Longtime resident, world-renowned sailor, yachtsman, businessman, local real estate agent, and Newport Harbor enthusiast Dennis Durgan now can add one more role to his list: Harbormaster.
Durgan is well-known around Newport Harbor and is already a familiar face with a number of locals who live, work and play on the water. He officially started his new position as harbormaster on July 1.
The city was looking for someone who knew the harbor “inside and out, forwards and backwards” and he fit the bill perfectly. Durgan grew up in Newport Beach and has been sailing out of the local harbor for more than half a century.
“It’s really been a blessing to have grown up in this wonderful harbor,” Durgan said. “It’s nice to give back to the harbor that I so dearly love.”
Durgan is a “key part of the city’s harbor service transition,” it explains on the city website. He oversees the day-to-day operations, harbor service staff, marina park marina operations, management of the city moorings, and customer for “all who enjoy the harbor.”
He moved to Newport Beach in 1961 from Palo Alto. Jumping right into the local lifestyle, Durgan started sailing sabots when he was just 7 years old.
Growing up, he attended Harbor View Elementary School, Ensign Intermediate, Newport Harbor High School and Orange Coast College before venturing out of the area to attend University of Hawaii.
In high school, Durgan played football and tennis, while pursuing sailing on his own time since there were no organized sailing teams at school during that time.
Durgan qualified for the Congressional Cup while still in high school and competed in his first TransPacific Race when he was just 15.
“I didn’t even have a driver’s license yet,” Durgan joked. “I just kept at it, kept practicing.”
He was surrounded by a lot of great supporters and talented fellow competitive sailors in Newport, he noted.
“Newport Harbor has opened so many doors for me to competing around the world,” Durgan said.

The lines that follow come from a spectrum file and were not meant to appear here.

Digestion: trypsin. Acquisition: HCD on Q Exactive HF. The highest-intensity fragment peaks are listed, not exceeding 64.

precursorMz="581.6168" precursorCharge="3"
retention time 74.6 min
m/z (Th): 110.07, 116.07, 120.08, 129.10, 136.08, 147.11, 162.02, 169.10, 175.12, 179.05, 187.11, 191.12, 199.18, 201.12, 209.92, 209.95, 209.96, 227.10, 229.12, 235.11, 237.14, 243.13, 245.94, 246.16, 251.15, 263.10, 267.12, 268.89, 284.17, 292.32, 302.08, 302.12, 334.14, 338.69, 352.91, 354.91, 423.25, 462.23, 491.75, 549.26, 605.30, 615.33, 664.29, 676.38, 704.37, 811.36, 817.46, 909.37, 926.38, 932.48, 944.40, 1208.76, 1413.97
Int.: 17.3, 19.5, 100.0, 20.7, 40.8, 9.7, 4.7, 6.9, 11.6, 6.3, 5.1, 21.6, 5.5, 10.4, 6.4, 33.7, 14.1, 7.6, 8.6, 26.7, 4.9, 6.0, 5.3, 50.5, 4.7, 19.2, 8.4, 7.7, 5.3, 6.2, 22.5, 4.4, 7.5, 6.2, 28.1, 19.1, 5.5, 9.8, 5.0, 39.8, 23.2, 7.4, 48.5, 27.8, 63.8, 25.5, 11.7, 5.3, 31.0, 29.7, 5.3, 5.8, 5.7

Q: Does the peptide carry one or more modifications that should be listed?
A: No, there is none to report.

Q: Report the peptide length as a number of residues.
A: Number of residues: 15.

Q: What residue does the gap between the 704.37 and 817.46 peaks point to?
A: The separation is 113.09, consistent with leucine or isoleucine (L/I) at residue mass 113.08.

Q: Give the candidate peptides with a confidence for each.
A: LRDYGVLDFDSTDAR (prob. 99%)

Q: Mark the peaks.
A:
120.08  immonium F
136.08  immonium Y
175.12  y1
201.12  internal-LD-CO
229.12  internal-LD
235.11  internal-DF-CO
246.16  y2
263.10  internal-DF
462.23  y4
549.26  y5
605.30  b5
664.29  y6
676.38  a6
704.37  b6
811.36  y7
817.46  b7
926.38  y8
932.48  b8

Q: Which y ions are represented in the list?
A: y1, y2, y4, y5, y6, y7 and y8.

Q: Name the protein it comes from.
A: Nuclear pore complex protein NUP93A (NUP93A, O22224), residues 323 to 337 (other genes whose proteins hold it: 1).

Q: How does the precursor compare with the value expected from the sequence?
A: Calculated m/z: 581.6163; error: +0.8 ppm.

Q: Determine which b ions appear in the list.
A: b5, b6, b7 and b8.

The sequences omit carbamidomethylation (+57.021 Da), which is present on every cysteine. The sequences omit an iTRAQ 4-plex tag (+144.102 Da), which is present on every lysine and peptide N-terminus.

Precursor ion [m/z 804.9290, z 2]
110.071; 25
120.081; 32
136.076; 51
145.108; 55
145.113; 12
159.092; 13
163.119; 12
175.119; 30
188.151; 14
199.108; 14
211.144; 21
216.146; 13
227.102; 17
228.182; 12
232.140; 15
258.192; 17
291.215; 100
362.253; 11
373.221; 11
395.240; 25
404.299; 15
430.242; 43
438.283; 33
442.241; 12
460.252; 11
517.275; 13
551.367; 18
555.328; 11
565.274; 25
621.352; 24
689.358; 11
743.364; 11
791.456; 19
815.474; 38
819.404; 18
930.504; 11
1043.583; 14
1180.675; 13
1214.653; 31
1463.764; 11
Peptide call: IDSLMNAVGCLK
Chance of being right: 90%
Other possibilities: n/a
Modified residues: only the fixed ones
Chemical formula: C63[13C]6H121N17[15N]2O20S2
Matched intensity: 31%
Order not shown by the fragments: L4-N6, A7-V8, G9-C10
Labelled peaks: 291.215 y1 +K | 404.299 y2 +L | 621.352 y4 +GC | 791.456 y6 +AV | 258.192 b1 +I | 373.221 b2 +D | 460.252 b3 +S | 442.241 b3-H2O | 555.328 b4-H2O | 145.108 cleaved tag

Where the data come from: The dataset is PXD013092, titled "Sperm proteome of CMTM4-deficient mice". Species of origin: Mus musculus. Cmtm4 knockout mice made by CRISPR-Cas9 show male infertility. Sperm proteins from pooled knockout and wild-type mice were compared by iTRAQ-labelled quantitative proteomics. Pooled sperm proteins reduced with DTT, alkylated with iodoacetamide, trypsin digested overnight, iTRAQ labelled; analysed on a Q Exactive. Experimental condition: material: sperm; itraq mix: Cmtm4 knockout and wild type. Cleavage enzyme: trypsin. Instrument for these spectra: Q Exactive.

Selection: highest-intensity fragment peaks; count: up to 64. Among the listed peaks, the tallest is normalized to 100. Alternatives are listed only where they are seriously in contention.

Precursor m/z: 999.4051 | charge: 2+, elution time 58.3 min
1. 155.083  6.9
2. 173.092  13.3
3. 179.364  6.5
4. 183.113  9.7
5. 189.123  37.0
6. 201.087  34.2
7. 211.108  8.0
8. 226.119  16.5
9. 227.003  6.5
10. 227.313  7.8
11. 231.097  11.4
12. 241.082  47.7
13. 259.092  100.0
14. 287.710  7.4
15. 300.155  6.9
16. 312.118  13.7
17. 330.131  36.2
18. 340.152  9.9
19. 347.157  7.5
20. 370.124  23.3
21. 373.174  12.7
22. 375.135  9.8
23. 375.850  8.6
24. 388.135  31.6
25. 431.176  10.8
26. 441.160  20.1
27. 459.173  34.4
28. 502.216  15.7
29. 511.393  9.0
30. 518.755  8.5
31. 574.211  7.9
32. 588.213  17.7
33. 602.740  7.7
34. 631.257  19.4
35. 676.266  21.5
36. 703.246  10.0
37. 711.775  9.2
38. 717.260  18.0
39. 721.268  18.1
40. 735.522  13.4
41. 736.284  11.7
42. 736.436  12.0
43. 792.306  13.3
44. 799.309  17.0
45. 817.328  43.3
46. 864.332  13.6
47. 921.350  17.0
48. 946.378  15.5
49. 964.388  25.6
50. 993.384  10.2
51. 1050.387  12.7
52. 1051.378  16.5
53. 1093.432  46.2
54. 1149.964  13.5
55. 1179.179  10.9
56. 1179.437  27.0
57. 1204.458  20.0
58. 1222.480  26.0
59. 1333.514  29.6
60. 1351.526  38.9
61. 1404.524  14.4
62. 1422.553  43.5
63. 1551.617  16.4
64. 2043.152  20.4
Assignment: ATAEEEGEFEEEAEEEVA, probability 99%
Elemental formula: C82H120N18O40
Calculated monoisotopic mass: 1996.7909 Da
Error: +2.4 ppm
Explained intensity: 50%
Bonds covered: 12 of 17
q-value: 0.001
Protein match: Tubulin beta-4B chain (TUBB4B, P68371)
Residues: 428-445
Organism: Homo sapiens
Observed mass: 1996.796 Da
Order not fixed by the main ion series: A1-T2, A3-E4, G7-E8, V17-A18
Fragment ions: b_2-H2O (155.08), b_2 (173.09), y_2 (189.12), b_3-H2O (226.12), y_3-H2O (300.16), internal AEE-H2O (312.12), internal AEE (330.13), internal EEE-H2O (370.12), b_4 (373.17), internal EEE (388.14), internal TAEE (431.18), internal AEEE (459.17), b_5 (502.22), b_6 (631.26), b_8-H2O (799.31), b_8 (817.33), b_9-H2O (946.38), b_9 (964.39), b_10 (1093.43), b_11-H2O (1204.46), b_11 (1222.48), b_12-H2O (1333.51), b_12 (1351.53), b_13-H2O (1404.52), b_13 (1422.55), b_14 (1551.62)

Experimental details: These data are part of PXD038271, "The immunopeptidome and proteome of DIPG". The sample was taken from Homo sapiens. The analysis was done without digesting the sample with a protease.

Durgan has since participated in 16 TransPac races. His resume also includes sailing in the Governor’s Cup in its first few years, representing the Bahia Corinthian Yacht Club, back-to-back wins in the Congressional Cup in 1979 and 1980, and serving as tactician for Dennis Conner during the latter’s 1980 America’s Cup win.
He’s competed on the world’s sailing stage in everything from 8-foot sabots to 80-foot maxi boats. Sailing out of Newport Harbor, he’s also cruised around the world.
“I’m very familiar with the harbor – having cruised around in it for 57 years – but I must say, I’ve never looked at it with a careful eye like I do now,” Durgan said. “It’s a totally different perspective.”
His department aims to provide information and education for boaters – both visiting and locals – and mooring permitees and renters, and watch for ordinance violations, while also educating the public on ordinances in the harbor. The crews also answer noise complaints, from party boats to sea lions. They even have a trash can and a pool net on board to clean up debris floating in the water.
“We’re ambassadors on the bay,” Durgan said.
In its fleet, the city has a 19-foot Boston Whaler powerboat (already owned by the city) and two 18-foot, low-wake catamaran coaches (rented and refurbished from Newport Aquatic Center). The boats, named Harbormaster 1, 2 and 3 respectively, make daily rounds in Newport Harbor. They have hired 13 part-time workers to crew the city’s patrol boats and do some office work.